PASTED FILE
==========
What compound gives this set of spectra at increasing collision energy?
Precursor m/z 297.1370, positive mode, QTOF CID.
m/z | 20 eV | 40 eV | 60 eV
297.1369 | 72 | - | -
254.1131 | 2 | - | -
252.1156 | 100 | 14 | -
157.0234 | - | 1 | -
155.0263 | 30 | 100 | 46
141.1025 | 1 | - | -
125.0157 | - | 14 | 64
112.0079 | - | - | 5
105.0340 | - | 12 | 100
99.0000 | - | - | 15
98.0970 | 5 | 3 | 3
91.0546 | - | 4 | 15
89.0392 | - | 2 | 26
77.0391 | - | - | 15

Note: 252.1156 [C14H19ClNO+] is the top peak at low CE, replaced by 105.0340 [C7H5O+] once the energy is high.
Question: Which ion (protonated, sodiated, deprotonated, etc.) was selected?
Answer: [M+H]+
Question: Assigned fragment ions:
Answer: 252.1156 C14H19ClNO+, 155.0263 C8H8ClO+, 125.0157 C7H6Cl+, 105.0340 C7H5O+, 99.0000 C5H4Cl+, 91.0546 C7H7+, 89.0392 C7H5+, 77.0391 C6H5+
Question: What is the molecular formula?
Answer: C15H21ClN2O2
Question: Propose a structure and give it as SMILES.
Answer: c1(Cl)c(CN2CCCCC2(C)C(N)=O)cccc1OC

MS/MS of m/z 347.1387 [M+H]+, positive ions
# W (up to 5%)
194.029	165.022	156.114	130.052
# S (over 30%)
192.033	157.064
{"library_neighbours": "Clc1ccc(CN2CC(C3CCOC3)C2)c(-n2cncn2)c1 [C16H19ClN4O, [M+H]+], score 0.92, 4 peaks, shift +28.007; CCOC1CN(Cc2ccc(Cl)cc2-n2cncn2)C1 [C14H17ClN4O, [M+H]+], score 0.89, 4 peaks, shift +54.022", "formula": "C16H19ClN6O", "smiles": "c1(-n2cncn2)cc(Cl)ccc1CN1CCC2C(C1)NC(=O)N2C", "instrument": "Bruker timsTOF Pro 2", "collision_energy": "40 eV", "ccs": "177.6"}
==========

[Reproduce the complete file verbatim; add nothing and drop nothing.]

What compound gives this set of spectra at increasing collision energy?
Precursor m/z 297.1370, positive mode, QTOF CID.
m/z | 20 eV | 40 eV | 60 eV
297.1369 | 72 | - | -
254.1131 | 2 | - | -
252.1156 | 100 | 14 | -
157.0234 | - | 1 | -
155.0263 | 30 | 100 | 46
141.1025 | 1 | - | -
125.0157 | - | 14 | 64
112.0079 | - | - | 5
105.0340 | - | 12 | 100
99.0000 | - | - | 15
98.0970 | 5 | 3 | 3
91.0546 | - | 4 | 15
89.0392 | - | 2 | 26
77.0391 | - | - | 15

Note: 252.1156 [C14H19ClNO+] is the top peak at low CE, replaced by 105.0340 [C7H5O+] once the energy is high.
Question: Which ion (protonated, sodiated, deprotonated, etc.) was selected?
Answer: [M+H]+
Question: Assigned fragment ions:
Answer: 252.1156 C14H19ClNO+, 155.0263 C8H8ClO+, 125.0157 C7H6Cl+, 105.0340 C7H5O+, 99.0000 C5H4Cl+, 91.0546 C7H7+, 89.0392 C7H5+, 77.0391 C6H5+
Question: What is the molecular formula?
Answer: C15H21ClN2O2
Question: Propose a structure and give it as SMILES.
Answer: c1(Cl)c(CN2CCCCC2(C)C(N)=O)cccc1OC

MS/MS of m/z 347.1387 [M+H]+, positive ions
# W (up to 5%)
194.029	165.022	156.114	130.052
# S (over 30%)
192.033	157.064
{"library_neighbours": "Clc1ccc(CN2CC(C3CCOC3)C2)c(-n2cncn2)c1 [C16H19ClN4O, [M+H]+], score 0.92, 4 peaks, shift +28.007; CCOC1CN(Cc2ccc(Cl)cc2-n2cncn2)C1 [C14H17ClN4O, [M+H]+], score 0.89, 4 peaks, shift +54.022", "formula": "C16H19ClN6O", "smiles": "c1(-n2cncn2)cc(Cl)ccc1CN1CCC2C(C1)NC(=O)N2C", "instrument": "Bruker timsTOF Pro 2", "collision_energy": "40 eV", "ccs": "177.6"}